The importance of teaching financial literacy to children cannot be overstated. Over at Good Men Project, Zechariah Newman wrote a revealing, useful post about kids and money. I agree with each of the seven money topics he thinks parents should discuss with their children: abundance, give, invest, debt, save, spend, perseverance.
I believe that the best way to teach financial literacy is through experience. That means giving kids an allowance. Vicki Hoefle of Duct Tape Parenting has been my guide on this topic.
Vicki believes that there’s one goal behind an allowance: teaching children about money management. That includes saving, spending, and donating.
She doesn’t recommend using allowance as a reward, or to pay for chores. Giving money out for those reasons won’t necessarily teach kids how to manage it. And kids should be contributing around the house anyway.
Letting your kids choose how they spend or save their money is a key part of this approach. If they want to spend all their allowance on junk food and crummy toys, week after week, fine. It’s their money, their choice and eventually their lesson.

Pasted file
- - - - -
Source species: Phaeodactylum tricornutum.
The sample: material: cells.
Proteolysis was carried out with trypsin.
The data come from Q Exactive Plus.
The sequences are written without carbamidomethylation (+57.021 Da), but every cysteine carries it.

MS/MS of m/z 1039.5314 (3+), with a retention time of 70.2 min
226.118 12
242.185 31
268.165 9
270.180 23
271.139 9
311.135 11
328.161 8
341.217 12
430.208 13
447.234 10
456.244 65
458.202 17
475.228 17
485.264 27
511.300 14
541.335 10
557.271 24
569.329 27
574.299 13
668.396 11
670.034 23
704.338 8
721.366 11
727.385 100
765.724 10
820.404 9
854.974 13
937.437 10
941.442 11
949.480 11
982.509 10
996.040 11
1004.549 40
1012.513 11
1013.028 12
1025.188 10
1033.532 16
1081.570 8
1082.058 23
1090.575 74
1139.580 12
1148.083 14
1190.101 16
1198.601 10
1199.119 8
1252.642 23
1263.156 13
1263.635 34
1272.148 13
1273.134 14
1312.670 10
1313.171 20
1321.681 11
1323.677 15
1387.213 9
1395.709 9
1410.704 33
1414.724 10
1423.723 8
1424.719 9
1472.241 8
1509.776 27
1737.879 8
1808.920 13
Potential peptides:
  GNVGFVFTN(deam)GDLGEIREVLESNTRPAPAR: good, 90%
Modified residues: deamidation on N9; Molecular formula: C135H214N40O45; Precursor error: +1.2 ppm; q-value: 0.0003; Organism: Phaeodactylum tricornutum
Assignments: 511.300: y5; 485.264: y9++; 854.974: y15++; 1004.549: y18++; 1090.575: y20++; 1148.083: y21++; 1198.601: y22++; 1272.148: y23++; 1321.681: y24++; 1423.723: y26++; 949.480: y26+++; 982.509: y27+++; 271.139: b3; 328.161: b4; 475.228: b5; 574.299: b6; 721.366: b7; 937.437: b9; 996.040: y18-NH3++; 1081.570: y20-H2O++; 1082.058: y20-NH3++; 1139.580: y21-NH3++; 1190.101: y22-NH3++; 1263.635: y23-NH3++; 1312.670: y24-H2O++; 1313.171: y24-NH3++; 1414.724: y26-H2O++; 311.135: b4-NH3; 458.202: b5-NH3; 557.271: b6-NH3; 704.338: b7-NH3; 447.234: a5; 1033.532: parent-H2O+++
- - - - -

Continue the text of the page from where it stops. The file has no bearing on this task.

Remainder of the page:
Over on PBS Newshour, Vicki writes:
“It’s also important to remember that you become a smart consumer by actually being a consumer. Initially, five-year-olds are not what anyone would call savvy. They get $5, they spend $5 — almost immediately. But by the time they are 10 and have practiced basic money management, they are much more thoughtful and educated consumers.”
A genius element of this approach comes into play when your kids nag you to buy stuff for them when you’re out shopping. All you do is repeat variations of “Did you bring your allowance?” If they brought it and have enough money, then they can buy whatever they’re begging for. If not, sorry kid. I feel your pain, but already gave you the allowance.
In my house, we started following this practice two years ago. At first our four-year-old spent her allowance on small items like Pokemon cards and Legos. Now, two years later, our six-year old has learned to mostly save. (She currently has over $100.)
Even better, she almost never pleads for us to buy stuff when we’re grocery shopping or at a store. It took some time, but this approach is now a family habit.
I will admit that this approach has backfired on me. Now that she has her own money, bribing her has become a lot harder. Can't bribe her with Pokemon cards, for example, because she can buy her own.
A couple other tips from Vicki Hoefle:
The child should have a wallet for their allowance.
When they’re old enough, help them open a bank account.
Never, ever front them money if they forget their allowance when you’re out at a store.